UMA DA CUNHA | 24 JANUARY, 2019
Heading for Rotterdam...
Director Ridham Janve’s debut feature, ‘The Gold Laden Sheep and the Sacred Mountain’ has the distinction of competing at the 49th Rotterdam International Film Festival, held January 23 to February 3, 2019. This remarkable film works as a universal, timeless morality play on how age-old wisdom and an inbred honesty can falter when wealth glows at a distance.
The film is set in the scraggly, deserted Dhauladhar mountain region in northern Himalaya, whose inhabitants take days to meet, due to its winding, lonely paths. One sees vast expanses of varied landscapes - imposing, larger than life, impressive as well as perilous - with herds of cattle, or a dog, or just a lone figure, which appear as distant dots on unending mountain ways. The locals are known as Gaddi, which is also the language they speak.
In this deserted space, a group of men get together for a round of chatter and gossip. They talk of a day in the year 2012, when while tending to their sheep and goats, an elderly shepherd Arjun (played by Bhedpal Arjun Pant) and his servant (Lokendra Gurung) heard a fighter jet crash in a distant valley. The servant hopes to make a load of money through scavenging the jet’s wreckage, but the shepherd insists they continue their journey as planned. When they emerge on the other side of the Indrahar Pass, they discover that despite the search by air-force helicopters and local rescue teams, neither pilot nor wreckage could be found.
Arjun then gets convinced that the crash occurred near the “Sacred Mountain”, where, according to legend, a well-to-do and arrogant herdsman had disappeared. When the servant learns of the sizeable reward being offered to find the wreckage alongside its suspected hoard of gold, he goes in search for both. His journey turns hazardous as he gets pinned down in the thick foliage, while the shepherd’s unguarded livestock wander away to be prey to forest predators. Because they covet more than their due, their recurring fear is incurring the wrath of their Serpent God. Perhaps, too late for the realization that life is more precious than gold.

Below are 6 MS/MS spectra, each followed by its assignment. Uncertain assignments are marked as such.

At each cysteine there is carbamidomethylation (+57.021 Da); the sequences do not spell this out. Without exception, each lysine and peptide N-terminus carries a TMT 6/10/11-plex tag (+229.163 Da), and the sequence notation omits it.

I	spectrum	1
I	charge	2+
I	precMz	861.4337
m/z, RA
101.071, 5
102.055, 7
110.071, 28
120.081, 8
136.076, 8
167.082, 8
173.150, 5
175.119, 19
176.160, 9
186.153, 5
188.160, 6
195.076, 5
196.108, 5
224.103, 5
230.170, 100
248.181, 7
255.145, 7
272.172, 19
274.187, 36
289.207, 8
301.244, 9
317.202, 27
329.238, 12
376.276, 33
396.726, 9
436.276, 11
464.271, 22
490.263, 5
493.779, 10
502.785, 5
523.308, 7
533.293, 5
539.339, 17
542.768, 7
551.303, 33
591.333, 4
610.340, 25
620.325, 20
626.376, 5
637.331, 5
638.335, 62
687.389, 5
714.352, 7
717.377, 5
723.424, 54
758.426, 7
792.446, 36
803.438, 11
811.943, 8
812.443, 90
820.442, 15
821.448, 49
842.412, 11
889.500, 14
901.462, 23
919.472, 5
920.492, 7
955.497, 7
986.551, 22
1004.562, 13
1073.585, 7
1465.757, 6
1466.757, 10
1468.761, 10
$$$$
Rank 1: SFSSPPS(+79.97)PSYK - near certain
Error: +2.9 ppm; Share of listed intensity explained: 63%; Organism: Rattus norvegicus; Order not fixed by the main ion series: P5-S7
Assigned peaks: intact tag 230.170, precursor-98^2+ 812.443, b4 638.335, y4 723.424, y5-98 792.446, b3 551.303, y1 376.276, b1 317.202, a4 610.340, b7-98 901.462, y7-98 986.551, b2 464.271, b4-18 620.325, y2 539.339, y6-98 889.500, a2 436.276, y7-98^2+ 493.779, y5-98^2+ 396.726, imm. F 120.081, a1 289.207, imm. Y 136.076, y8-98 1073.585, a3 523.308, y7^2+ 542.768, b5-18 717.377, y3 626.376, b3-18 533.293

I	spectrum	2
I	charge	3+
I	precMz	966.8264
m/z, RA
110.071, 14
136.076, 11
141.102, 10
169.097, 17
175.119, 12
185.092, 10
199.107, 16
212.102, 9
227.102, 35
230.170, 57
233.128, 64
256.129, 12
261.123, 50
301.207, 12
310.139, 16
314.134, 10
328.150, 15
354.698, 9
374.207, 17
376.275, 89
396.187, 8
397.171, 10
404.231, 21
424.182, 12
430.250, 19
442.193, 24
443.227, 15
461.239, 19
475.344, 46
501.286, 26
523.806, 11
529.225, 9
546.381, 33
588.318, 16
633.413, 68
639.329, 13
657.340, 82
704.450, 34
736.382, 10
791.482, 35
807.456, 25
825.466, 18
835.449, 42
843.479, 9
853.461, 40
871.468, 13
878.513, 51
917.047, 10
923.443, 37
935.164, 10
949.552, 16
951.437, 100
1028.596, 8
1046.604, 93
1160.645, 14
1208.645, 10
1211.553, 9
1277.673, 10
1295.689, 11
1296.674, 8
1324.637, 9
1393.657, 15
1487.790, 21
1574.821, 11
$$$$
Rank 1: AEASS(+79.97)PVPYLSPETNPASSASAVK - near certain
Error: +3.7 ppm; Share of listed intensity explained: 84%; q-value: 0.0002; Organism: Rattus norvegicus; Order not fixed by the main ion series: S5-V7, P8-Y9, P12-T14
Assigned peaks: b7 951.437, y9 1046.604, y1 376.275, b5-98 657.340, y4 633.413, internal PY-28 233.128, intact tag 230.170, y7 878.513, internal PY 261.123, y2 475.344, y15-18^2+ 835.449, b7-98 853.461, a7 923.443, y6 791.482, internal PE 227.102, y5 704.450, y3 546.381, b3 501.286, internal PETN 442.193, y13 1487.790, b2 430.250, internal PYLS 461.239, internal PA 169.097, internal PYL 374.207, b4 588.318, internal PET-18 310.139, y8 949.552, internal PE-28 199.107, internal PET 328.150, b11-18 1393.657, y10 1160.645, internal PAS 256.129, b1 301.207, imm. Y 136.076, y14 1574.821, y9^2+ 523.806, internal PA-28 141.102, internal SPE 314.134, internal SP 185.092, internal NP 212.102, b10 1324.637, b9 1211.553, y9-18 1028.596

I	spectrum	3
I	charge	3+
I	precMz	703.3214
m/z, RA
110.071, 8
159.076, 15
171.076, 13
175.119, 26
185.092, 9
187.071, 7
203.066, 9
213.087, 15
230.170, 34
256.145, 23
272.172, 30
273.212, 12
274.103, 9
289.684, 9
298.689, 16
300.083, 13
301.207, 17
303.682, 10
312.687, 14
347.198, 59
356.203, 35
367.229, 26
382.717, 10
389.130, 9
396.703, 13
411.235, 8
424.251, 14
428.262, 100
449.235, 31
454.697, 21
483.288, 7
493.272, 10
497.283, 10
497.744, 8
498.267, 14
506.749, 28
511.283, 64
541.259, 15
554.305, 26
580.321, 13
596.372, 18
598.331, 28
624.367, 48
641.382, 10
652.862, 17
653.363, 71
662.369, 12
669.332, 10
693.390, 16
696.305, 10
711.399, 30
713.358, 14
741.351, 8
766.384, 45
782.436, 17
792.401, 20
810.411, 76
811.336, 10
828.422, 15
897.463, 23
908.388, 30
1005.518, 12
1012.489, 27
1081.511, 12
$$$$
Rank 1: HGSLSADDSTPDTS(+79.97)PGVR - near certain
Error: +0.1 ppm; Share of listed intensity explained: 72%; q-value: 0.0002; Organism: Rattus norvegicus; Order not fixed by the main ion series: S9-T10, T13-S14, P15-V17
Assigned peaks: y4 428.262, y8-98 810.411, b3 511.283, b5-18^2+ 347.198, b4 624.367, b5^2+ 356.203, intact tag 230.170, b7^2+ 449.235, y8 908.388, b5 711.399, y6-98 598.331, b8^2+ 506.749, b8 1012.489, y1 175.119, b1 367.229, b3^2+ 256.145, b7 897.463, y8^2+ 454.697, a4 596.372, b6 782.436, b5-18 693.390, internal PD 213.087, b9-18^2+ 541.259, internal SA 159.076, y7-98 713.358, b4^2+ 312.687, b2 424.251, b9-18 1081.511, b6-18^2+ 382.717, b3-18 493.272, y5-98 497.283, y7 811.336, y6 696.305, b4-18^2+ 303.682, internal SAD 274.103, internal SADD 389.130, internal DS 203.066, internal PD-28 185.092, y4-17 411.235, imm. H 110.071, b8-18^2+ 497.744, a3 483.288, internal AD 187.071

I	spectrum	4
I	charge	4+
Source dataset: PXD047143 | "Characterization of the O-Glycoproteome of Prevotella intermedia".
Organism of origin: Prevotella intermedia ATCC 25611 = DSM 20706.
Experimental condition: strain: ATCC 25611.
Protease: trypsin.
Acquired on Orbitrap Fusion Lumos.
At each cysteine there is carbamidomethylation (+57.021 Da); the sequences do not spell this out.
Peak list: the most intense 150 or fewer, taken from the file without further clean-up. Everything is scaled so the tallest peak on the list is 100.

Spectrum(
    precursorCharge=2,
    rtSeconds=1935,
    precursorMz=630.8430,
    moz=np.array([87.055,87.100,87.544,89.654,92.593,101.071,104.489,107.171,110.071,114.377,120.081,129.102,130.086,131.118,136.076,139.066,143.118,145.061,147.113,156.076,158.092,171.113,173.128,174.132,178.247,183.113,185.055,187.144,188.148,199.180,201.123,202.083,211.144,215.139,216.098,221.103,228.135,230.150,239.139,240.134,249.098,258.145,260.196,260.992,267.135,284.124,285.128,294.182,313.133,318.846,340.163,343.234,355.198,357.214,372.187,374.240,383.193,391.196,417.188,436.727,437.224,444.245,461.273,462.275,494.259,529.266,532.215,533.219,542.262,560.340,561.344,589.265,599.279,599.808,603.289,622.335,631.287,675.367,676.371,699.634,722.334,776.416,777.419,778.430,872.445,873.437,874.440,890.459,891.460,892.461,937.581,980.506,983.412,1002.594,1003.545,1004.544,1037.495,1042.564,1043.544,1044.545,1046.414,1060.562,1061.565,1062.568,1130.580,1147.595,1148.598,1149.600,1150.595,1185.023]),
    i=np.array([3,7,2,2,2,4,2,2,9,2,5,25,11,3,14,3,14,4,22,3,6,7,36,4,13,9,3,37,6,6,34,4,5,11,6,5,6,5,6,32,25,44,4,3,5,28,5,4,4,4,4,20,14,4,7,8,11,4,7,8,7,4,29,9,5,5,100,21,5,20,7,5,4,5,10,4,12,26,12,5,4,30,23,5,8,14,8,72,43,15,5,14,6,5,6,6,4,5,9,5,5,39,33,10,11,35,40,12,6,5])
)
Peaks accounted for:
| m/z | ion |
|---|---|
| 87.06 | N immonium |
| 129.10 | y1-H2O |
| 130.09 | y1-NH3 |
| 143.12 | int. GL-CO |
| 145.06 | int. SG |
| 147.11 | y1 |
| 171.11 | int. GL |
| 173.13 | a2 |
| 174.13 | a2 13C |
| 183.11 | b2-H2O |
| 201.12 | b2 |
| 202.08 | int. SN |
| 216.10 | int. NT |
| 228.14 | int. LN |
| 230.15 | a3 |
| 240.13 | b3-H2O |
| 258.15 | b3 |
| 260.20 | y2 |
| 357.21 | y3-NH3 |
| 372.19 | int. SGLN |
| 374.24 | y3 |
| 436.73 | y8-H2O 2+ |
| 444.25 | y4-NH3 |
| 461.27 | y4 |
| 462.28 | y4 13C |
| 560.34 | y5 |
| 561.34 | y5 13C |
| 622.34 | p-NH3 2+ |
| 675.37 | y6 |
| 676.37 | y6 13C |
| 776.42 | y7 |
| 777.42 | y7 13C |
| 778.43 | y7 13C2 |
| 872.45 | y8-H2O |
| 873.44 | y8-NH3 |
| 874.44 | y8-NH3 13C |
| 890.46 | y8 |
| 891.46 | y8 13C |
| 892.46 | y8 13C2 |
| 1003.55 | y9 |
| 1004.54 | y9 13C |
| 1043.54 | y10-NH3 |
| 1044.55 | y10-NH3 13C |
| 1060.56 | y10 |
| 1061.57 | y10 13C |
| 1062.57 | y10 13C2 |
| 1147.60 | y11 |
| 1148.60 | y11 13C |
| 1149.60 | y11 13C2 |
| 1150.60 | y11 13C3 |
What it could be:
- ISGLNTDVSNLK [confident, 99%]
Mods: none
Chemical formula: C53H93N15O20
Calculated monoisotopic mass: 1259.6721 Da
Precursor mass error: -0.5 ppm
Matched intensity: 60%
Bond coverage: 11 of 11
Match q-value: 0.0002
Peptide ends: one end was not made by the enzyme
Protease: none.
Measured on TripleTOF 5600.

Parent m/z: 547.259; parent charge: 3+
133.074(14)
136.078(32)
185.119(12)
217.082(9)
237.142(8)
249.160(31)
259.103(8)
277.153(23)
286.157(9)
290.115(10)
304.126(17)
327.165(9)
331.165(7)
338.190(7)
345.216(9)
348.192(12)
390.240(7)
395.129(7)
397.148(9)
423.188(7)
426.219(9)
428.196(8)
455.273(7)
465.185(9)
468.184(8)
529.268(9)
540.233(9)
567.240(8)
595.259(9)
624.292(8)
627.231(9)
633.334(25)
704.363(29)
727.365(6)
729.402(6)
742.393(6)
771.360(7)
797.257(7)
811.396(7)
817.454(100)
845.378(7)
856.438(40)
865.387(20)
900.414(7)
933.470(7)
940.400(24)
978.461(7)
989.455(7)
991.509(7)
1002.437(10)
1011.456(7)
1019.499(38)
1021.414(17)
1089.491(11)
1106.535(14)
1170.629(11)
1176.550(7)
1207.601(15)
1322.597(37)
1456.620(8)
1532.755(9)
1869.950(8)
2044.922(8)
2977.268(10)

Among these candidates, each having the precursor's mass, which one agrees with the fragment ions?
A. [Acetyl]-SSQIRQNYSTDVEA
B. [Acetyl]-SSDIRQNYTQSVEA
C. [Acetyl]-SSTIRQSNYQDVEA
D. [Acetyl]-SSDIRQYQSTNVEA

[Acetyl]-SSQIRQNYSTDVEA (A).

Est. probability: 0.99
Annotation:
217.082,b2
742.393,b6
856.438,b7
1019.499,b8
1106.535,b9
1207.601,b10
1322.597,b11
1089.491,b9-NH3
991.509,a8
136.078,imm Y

‘The Gold Laden Sheep’ looks ethnographically at space with the humans who inhabit it, and how both shape and influence each other. Its story moves languidly and gains impact, as its visual, elemental power presides over mankind’s destiny. The dialogue is sparse, marked by an unusual guttural thrust, crusty humour and an occasional crassness.
Janve cast members of the Gaddi community who had never acted before a camera. Many of them doubled up as camera and sound assistants. Only the cinematographer and sound recorder came from Mumbai. To quote Janve: "My film is more than just a rare language film. It is an ethnographic film where the essence of the story needs to be kept intact while making it. That is one of the reasons why as a filmmaker I did not cast any actors, but local people."
He adds: “The sacred mountain in many cultures is portrayed as a symbol of the earth, spirituality and eternity … For the Gaddi community of the Dhauladhar range; it represents the unexplained balancing force of the universe, which could bless you or destroy you.” Produced and co-written by Akshay Singh and Janve for their banner Dark Matter Pictures, the music is by Jered Sorkin, cinematography by Saurabh Monga, and editing by Kratika Adhikari.
Born in 1986 in Ajmer, Rajasthan, Janve grew up in Udaipur. A graduate in Communication Design from the National Institute of Design, Ahmedabad, he previously directed the short ‘Kanche aur Postcard’ (2013), an official selection at the 44th International Film Festival of India. It also represented India at the SAARC Film Festival 2015 in Colombo.
‘The Gold Laden Sheep’ shared the Silver Gateway award, with the film ‘Jonaki’, at the 2018 Jio MAMI Mumbai Film Festival with Star. It also won the Prasad Digital Intermediate Award at the 10th NFDC Film Bazaar in Goa. Now, it embarks on its international run, vying for awards and acclaim at the highly regarded Rotterdam International Festival, known for its high standards of regarding cinema primarily as an art form even as it aims to win over wider audiences.